3.1. Water Use Trend and Its Implication
The regional scope of the Mano River Union is different from the transboundary Basin of Mano River which is one of the multiple transboundary basins in this area, just like those of Moa/Makona, cavally, Cestos (Sankara-Bassonon et al., 2018). Beyond agriculture, several reports had indicated that the water accessibility in the Mano River basin is gradually declining by factors such as variability in rainfall and pressure from the rapidly rising population (Poole & Mohammed, 2013; IGC, 2018, Iza, 2018). Rain-fed agriculture is the most common mode of land use in most transboundary rivers, and people in the Mano River Basin are no exception. Climate change and rapid population growth can jeopardize this activity, which could have serious consequences for river water resources and food security.
Though the recent hydropower project is viewed as a development stride in the region, the MRU countries are all vulnerable amid a long-running socio-political crisis. Due to political instability, Sierra Leone and Liberia, indigent programs have made power networks obsolete. Although Guinea and Côte d’Ivoire seem to be relatively stable, in countries where electricity generation is as low as 2% in Liberia and Sierra Leone, and 10% in Guinea, the cost of electricity generation per kWh remains very high, and it is thought to be among the world’s lowest electricity generators (Akitani, 2013). These are important to the successful implementation of TWRM (Varis & Vakkilainen, 2001). However, hydropower, basin settlement patterns, and economic development activities like fishing in the basin areas have increased the basin water stress and changed its pattern (IUCN, 2012; IUCN, 2015; Sankara-Bassonon et al., 2018). The prevailing view is that the present environmental policy of the MRU does not prevent the present occurrences of water stresses in the river basin (IUCN, 2015).
3.2. Socio-Economic Activities Implication
TWRM deals with water governance and incorporates many other roles, including management, poverty alleviation, food, etc. (Sokile et al., 2003; Cosgrove & Loucks, 2015). These are important to the successful implementation of TWRM. The management of water resources has been hampered by a lack of adequate management proceedings both by professionals and locals. Given the slow pace of implementation in the basin, control of the Mano River’s transboundary water resources management has been virtually non-existent (UN, 2018; Ladel et al., 2020). To ensure that the governance of the water resources sector is sensitive to the needs and aspirations of different stakeholders, a diverse set of human skills and capabilities is needed, this is evident in the recent report published by United Nations on SDG 6.5 progress (UN, 2018; Ladel et al., 2020) as shown in Table 1. In general, the basin area has a minimum human potential. From an economic view, socioeconomic industries in the region have not transformed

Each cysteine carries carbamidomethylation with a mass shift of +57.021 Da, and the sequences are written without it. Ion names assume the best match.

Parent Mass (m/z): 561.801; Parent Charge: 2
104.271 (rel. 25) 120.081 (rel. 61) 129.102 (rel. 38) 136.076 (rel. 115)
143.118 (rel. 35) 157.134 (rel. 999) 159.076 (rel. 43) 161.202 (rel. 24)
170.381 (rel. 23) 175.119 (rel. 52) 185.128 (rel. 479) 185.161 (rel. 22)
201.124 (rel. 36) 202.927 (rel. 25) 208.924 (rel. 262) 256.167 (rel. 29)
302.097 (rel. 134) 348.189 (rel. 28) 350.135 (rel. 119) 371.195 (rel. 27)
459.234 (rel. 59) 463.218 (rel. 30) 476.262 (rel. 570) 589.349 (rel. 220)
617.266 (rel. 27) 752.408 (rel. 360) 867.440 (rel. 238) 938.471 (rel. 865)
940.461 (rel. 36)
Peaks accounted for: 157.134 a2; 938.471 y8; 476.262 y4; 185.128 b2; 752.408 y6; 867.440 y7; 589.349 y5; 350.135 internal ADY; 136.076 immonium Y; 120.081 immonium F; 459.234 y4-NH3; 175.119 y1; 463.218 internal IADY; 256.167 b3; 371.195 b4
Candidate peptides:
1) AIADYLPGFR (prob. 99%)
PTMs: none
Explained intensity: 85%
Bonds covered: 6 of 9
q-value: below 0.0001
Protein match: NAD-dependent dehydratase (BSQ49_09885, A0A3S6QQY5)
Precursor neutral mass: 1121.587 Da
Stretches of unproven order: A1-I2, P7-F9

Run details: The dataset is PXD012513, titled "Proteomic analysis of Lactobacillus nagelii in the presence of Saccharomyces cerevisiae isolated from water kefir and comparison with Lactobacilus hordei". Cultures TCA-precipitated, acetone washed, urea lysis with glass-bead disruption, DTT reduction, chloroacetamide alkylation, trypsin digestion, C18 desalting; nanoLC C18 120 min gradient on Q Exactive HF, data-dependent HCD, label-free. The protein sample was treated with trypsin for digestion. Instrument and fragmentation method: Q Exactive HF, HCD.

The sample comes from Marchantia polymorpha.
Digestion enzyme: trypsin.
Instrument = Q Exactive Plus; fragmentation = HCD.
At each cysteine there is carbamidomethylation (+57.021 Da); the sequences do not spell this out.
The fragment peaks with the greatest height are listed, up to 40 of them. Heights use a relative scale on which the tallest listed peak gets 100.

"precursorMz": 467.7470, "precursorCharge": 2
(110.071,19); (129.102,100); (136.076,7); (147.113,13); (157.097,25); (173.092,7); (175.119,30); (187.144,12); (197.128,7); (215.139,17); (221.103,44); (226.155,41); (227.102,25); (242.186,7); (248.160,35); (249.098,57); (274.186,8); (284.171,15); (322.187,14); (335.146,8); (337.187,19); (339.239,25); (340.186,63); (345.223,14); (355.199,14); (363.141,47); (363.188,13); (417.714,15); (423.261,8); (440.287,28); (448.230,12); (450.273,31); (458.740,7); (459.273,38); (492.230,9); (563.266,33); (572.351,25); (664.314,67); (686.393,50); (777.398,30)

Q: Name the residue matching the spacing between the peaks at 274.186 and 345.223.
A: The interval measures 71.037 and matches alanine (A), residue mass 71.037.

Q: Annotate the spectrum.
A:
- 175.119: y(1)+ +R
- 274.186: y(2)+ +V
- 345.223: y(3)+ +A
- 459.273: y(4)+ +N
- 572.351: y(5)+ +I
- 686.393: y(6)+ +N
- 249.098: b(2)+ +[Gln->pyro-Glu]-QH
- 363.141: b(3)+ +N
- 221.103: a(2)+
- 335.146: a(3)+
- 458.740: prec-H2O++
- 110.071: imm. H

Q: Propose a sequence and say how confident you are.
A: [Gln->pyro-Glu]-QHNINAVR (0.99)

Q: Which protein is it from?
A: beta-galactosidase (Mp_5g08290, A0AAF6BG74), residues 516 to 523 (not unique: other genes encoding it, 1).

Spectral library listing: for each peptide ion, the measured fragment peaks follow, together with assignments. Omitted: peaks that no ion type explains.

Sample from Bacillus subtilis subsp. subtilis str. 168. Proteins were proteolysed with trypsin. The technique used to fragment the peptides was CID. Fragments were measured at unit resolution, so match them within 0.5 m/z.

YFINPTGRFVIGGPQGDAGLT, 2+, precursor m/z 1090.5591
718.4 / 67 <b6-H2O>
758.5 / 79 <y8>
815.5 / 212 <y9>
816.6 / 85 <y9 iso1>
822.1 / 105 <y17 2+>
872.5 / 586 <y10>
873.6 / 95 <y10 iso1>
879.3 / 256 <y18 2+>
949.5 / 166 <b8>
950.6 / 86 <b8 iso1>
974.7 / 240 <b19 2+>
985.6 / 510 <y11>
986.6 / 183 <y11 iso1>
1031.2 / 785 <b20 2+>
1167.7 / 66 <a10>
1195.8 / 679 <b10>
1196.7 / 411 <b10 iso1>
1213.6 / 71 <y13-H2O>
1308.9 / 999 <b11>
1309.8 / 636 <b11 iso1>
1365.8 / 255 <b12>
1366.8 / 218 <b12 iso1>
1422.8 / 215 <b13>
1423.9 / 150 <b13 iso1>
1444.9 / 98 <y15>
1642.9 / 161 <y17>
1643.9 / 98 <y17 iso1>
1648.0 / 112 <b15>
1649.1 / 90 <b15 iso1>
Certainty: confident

the region basin, as poverty is still prevalent in the region based on the recent trend of economic growth (IUCN, 2012; IUCN, 2015); even though, according to a survey undertaken in 2018, Sierra Leone exported over 2000 metric tons of agricultural products worth over $1 million to Guinea and Liberia’s neighboring countries through the seven official borders (IGC, 2018). Agriculture, mining, and logging are the mainstay of the MRU countries’ economy, and the private sector’s growth has remained at a nascent stage (GIZ, 2011).
3.3. River Management Progress towards SDG 6.5
SDG 6.5 allows transboundary States to implement IWRM and TWRM corporations over their shared water resources. As per statistics from the 2018 UN report, 19 countries in the Sub-Saharan region with transboundary water resources show that at least 50% (12) of their transboundary basins have working systems in place, and 5 out of 18 meet the transboundary aquifers threshold (UN, 1992; Ladel et al., 2020). The statistics of the evaluated target have increased since 1995 (Xu et al., 2020b), but three of the MRU countries namely; Guinea, Liberia, and Sierra were ranked low in terms of the progress made on SDG 6.5 (Ladel et al., 2020). One factor that has been viewed as an inconsistent limiting factor of developing countries to achieve this is as a result of lack of legal socio-economic activities amongst them compared to that of developed countries (UN, 2018; Xu et al., 2020b). Noting the implications of this factor in the region’s river resources water demand and use patterns, attaining SDG 6.5 will be an all-inclusive step that the MRU countries will take to fully achieve a functional MRU institution on water resources management in the region.
3.4. Observed Climate Change in the Basin
The region’s resources, which serve as the transboundary link between member states are continuously being overexploited for activities such as agriculture, mining, and timber logging (Akitani, 2013; IUCN, 2016; NVE, 2016); climate change poses serious challenges and threats across numerous rivers due to some of these activities (Di Baldassarre et al., 2011; De Pauw & Ramasamy, 2020). The observed regional changes due to the climatic conditions can also result in decreased run-off and degrade the river water resources (IUCN, 2016). These changes are particularly vital for the ecosystem resources and inhabitants around the basins area, where the population is exposed to frequent seasonal variability (IUCN, 2016). The 2017 USAID report in the Guinea region shows that biodiversity is threatened by habitat loss (e.g., firewood), creation of settlements (construction purposes), and over-exploitation of fishery resources (USAID, 2017). The climate variation has impacted the region and exacerbates threats such as droughts and coastal erosion, and floods due to fishing resources (USAID, 2017). Several reports show that the forests of Zama-Wonegizi-Wologizi (ZWW) Guinea and Liberia, which maintain the vast intact blocks of the upper Guinea Rainforest along the river basin have decreased significantly from ongoing forest clearance; and as a result, Guinea’s forest areas have dropped by about 33% to just 444,000 hectares between 1976 and 2013, and between 1998 Liberia’s rainforest has decreased by 12.19% (600,000 ha) (USAID, 2017). The predicted climate change in West Africa is indeterminate due to the region precipitation pattern and the differences forecasted by different models (Wada et al., 2011; Nile Basin Initiative, 2012; IUCN, 2016). Climate change is estimated to aggravate further the uncertainty in annual precipitation and reduced river flow, land degradation, biodegradation, deforestation, and increased disease frequency (Di Baldassarre et al., 2011; Swain, 2011; Wada et al., 2011; Blum, 2019).